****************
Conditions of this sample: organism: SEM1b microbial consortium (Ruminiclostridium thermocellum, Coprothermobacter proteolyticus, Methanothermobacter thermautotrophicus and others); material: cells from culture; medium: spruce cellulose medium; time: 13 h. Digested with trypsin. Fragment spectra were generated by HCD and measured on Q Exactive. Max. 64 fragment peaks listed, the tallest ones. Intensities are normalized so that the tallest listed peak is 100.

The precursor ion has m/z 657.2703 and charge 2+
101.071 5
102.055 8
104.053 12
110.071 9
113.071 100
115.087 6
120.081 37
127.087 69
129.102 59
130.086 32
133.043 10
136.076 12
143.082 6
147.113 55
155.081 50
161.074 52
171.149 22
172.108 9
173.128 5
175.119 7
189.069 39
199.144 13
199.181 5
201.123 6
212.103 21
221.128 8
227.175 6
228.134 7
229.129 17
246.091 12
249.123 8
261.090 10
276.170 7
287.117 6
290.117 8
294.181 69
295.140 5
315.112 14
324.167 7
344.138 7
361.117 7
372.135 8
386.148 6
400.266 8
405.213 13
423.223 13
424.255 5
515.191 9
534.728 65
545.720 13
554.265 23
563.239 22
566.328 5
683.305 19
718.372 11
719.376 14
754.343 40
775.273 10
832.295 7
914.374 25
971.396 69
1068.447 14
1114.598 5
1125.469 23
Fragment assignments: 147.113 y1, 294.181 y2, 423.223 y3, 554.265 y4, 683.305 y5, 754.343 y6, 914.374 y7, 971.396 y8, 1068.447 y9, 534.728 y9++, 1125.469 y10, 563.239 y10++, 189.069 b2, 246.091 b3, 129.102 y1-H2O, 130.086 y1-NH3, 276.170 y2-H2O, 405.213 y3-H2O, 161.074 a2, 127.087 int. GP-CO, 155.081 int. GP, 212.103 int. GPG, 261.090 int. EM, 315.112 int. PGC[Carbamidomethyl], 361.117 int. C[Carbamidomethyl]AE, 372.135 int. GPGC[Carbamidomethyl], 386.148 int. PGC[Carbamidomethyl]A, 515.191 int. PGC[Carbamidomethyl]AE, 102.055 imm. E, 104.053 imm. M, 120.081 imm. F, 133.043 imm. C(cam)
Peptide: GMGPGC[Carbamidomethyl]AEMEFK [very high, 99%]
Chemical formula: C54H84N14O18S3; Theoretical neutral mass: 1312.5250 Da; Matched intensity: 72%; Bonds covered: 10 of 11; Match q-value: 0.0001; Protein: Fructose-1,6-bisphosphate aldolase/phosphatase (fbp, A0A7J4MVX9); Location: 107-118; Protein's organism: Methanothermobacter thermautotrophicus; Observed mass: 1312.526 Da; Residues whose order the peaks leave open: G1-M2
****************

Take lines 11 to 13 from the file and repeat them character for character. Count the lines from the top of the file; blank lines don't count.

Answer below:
129.102 59
130.086 32
133.043 10